Various Parts Of A Pressure Vessel: A Comprehensive Guide

Various Parts Of A Pressure Vessel

One of the most important pieces of stationary equipment at any process plant is pressure vessels. These pieces of pressure equipment are found in just about every petrochemical, refinery or chemical plant. Available in both vertical and horizontal variants, pressure vessels are used to house major chemical processes. Pressure vessels can carry or process fluids under various pressure and temperature ranges. 

Most pressure vessels are designed in accordance with AS 4343 – this is the Australian standard designed to regulate the construction and design of any boiler and pressure vessel. 

To ensure that they effectively and reliably serve their purpose, pressure vessels are designed with a variety of important parts. Read on below for a comprehensive guide on the different parts of pressure vessels. 

What Are Pressure Vessels?

A pressure vessel can be defined as a specially designed container for holding fluids under high pressure. In general, there are different types of pressure vessels, including cylindrical pressure vessels (vertical or horizontal) and spherical pressure vessels.  

Parts Of A Pressure Vessel 

Here’s a breakdown of the main parts of a pressure vessel: 


Normally conical, cylindrical or spherical in shape, a pressure vessel shell is made of different plates welded to another and so forth, to form a structure with a common rotational axis. 

Depending on the intended application of the pressure vessel, the shell can be made using a variety of metals, including carbon steel. This material ensures maximum strength at minimal wall thickness. The wall thickness affects the level of internal pressurisation that can be handled by the resulting vessel.   


Designed to be dished, spherical or semi-elliptical, the heads act as enclosures to the ends of a pressure vessel. Most pressure vessels use curved heads for a number of reasons. In addition to being stronger, curved heads are also less expensive, thinner and lighter than their flat counterparts.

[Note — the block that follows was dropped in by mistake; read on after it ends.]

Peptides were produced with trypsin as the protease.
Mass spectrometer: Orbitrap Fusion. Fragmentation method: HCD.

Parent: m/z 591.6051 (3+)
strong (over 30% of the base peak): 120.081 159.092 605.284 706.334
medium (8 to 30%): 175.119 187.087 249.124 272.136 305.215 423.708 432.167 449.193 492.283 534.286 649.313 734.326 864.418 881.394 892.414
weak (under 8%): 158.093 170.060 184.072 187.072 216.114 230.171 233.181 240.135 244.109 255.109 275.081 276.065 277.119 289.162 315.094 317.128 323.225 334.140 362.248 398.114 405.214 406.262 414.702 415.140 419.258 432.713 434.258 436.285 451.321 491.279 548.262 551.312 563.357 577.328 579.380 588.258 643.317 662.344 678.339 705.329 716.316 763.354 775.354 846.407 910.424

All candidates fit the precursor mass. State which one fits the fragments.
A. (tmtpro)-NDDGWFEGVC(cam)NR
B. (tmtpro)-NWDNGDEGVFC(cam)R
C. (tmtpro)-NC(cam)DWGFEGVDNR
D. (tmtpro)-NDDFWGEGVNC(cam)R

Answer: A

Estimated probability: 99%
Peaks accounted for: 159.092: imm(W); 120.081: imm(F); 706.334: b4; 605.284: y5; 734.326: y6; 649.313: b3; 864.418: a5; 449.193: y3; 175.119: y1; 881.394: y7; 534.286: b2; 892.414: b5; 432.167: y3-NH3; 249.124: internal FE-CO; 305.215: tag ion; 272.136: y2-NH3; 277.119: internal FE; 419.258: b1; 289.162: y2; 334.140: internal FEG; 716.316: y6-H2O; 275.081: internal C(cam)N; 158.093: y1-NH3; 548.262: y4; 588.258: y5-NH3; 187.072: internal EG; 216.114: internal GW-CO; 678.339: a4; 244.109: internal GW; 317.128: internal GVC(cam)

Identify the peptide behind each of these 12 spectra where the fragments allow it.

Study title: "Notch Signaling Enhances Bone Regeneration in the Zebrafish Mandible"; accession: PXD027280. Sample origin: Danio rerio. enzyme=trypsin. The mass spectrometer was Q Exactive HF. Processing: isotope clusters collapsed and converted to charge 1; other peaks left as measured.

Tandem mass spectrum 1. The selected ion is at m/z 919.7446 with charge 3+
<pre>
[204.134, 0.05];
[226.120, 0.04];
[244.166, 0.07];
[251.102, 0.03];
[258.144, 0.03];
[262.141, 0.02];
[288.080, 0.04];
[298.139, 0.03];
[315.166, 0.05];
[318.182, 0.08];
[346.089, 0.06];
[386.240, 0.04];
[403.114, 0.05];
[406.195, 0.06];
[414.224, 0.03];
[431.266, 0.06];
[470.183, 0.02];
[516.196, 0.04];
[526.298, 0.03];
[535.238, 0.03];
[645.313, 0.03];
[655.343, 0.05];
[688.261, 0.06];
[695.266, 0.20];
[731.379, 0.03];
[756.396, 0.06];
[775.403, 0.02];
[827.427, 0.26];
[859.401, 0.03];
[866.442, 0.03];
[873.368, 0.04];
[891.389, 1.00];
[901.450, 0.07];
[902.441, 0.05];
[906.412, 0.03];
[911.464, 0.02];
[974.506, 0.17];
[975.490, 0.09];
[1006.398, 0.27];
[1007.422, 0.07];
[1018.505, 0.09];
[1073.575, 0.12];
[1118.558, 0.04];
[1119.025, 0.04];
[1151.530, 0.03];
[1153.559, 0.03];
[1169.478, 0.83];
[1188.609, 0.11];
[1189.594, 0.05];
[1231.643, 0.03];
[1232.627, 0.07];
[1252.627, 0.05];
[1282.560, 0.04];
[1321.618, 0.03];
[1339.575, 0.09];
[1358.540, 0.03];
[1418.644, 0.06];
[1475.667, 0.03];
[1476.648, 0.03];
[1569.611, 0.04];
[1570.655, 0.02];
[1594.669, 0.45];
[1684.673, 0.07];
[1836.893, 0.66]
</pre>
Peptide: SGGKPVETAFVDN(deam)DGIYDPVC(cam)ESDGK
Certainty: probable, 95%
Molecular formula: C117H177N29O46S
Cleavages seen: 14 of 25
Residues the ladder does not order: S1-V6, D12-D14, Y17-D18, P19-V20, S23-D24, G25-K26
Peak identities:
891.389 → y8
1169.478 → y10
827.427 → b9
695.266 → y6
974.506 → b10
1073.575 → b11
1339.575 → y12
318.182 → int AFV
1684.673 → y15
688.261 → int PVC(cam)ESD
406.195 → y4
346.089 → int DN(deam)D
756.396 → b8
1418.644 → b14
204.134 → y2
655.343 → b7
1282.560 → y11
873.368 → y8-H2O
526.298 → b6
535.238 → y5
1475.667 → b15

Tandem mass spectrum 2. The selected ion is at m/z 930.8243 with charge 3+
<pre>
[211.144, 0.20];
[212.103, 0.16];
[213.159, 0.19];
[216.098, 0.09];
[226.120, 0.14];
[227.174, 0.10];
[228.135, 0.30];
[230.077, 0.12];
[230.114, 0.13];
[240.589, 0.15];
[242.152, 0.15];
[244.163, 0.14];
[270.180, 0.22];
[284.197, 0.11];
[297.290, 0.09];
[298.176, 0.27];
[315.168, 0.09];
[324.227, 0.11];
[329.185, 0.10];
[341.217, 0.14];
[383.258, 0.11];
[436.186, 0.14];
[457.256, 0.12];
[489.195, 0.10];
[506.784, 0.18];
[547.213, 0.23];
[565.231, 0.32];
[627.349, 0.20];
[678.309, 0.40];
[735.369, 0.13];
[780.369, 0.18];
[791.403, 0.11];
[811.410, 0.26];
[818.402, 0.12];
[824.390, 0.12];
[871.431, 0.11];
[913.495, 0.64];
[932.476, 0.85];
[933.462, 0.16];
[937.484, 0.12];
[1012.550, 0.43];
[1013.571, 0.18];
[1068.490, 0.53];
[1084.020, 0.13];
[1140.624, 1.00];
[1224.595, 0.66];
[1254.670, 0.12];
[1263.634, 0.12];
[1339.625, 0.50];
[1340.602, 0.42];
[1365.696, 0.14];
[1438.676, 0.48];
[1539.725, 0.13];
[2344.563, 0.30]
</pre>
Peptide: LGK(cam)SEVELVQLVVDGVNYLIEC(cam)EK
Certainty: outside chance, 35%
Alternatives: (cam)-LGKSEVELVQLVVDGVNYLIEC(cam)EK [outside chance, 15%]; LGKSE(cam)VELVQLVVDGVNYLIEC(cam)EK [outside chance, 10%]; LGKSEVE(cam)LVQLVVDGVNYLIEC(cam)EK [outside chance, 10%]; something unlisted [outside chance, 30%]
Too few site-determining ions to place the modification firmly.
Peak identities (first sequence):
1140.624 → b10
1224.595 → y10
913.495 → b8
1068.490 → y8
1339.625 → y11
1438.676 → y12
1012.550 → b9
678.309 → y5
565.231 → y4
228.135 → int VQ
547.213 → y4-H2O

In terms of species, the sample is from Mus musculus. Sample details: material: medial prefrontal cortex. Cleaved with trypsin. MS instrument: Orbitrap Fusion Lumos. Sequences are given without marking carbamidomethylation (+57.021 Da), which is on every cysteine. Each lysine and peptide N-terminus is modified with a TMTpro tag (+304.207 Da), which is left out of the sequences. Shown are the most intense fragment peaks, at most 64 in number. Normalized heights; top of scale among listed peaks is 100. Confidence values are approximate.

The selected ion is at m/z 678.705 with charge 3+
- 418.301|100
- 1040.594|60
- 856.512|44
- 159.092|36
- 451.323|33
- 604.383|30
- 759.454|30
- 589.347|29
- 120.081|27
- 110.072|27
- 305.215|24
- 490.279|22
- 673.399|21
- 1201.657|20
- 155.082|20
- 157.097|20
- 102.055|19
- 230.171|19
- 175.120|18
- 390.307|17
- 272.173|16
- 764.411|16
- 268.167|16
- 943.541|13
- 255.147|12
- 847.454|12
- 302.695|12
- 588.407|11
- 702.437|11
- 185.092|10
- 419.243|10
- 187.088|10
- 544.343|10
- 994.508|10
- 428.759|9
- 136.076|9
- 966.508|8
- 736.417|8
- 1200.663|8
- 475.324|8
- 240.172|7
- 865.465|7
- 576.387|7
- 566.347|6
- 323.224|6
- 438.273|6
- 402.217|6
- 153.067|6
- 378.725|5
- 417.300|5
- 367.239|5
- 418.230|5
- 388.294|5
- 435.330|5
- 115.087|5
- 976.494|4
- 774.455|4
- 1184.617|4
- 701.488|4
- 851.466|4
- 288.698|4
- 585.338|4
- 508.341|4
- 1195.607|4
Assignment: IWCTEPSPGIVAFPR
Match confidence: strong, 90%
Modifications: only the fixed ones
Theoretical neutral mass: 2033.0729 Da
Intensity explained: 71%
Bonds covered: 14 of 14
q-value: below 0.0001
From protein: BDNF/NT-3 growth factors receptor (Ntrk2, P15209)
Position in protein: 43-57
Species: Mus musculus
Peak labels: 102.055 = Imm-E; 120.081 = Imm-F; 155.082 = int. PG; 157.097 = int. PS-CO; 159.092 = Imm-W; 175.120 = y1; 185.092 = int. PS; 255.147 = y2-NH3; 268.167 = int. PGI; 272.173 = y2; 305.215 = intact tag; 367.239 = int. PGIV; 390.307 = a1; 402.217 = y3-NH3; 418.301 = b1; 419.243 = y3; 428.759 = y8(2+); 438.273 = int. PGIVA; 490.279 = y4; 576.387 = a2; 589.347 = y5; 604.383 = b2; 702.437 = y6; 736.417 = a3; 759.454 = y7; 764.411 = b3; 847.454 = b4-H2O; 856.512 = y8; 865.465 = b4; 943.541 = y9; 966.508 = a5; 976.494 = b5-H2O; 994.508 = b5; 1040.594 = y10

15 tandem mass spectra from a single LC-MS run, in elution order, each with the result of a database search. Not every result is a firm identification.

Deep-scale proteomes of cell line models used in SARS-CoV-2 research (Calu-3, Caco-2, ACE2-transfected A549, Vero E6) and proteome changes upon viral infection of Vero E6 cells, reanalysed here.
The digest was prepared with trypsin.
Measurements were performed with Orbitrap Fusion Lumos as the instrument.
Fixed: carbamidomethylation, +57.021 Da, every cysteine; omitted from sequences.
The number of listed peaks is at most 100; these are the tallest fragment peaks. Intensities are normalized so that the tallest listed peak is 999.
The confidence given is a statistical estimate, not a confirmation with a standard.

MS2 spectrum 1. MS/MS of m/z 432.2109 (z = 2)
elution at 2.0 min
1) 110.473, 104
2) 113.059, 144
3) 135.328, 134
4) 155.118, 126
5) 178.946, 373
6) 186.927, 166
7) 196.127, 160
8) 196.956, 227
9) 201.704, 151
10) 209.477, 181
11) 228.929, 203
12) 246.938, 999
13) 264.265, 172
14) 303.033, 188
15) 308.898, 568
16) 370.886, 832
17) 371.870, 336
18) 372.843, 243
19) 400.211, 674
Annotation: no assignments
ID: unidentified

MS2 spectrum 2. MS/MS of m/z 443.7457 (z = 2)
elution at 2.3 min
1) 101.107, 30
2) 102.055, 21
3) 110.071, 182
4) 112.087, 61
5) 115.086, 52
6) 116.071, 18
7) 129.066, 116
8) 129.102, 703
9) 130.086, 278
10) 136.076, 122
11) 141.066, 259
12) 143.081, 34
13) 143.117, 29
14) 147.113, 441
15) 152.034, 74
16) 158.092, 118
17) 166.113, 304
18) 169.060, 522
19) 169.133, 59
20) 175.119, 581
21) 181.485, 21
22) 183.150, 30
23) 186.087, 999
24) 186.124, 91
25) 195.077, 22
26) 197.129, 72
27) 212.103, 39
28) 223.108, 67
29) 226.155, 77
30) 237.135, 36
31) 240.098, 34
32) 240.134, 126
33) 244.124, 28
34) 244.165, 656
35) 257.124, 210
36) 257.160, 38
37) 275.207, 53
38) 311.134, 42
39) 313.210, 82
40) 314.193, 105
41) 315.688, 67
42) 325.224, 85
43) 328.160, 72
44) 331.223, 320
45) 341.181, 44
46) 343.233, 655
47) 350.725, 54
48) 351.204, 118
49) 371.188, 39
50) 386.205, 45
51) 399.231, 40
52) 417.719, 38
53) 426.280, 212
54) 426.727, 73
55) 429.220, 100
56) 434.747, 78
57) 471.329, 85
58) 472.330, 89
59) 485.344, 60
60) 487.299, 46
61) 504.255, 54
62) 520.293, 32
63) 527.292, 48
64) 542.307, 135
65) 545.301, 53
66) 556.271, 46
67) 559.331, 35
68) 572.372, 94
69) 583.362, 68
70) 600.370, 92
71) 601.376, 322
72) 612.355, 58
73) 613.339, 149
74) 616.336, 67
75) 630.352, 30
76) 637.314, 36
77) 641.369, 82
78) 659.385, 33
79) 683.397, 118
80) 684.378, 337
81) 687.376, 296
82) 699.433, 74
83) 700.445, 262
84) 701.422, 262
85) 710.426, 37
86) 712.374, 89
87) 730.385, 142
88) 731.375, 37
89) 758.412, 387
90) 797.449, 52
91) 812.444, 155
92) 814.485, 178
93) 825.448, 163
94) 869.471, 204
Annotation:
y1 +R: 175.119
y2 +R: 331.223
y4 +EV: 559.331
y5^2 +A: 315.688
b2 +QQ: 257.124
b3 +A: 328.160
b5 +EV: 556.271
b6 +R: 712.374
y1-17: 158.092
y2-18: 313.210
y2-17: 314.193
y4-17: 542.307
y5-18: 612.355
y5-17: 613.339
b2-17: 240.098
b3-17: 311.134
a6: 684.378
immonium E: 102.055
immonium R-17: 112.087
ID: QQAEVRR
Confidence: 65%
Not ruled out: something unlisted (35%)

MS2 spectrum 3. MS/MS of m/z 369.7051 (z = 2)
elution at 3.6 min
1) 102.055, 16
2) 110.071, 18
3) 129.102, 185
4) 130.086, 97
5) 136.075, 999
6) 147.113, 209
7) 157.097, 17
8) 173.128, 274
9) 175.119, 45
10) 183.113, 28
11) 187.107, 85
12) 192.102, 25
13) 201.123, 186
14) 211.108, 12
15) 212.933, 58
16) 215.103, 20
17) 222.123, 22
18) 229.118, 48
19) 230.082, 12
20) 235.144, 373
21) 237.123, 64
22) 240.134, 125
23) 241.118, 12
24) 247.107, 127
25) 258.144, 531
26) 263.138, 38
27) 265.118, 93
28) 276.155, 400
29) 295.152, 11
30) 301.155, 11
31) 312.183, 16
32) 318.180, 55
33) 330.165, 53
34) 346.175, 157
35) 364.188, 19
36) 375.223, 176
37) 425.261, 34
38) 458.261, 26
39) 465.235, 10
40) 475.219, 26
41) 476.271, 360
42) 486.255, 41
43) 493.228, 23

Designed to penetrate the shell or head of a pressure vessel, a nozzle is a cylindrical component. These components have a number of uses, including providing direct attachment to other equipment like heat exchangers, attaching instrument connections like pressure gauges, piping for guiding the flow of fluids into and out of the vessel and providing access to the vessel at a manway.  

Base Plate 

Part of the pressure vessel support, the base plate is considered to be among the non-pressurised parts of these vessels. The base plate is a flat metal ring that rests on a concrete foundation and is welded to the vessel’s support skirt, at the bottom. To secure the vessel to the concrete foundation, the base plate comes with holes around the perimeter of the circular ring that is designed to be placed over anchor bolts. 


Also considered to be the main part of a pressure vessel’s support, the skirt can be defined as cylindrical-shaped support for vertical pressure vessels. The upper end is welded to the bottom head of a vertical vessel, while the lower end is attached to the base plate – allowing the vessel to rest on the foundation.  

Final Thoughts 

Pressure vessels are designed to hold fluids, including compressed air, at high pressures and in some cases high temperatures. To efficiently serve their purpose, these structures are designed with a variety of essential components, in accordance with Australian Standards. Different metal pressure vessels have different properties and are therefore used in different applications. 

Register Your Pressure Vessel Design With Sherwood Engineering

Are you a mechanical engineer looking to register your pressure vessel? Sherwood Design & Engineering can help you ensure that your vessel design is compliant with the relevant safety standard, and meets the requirements for safety. 

Give us a call at (02) 9437 3566 or leave an enquiry if you would like to learn more about our pressure vessel engineering design and support services.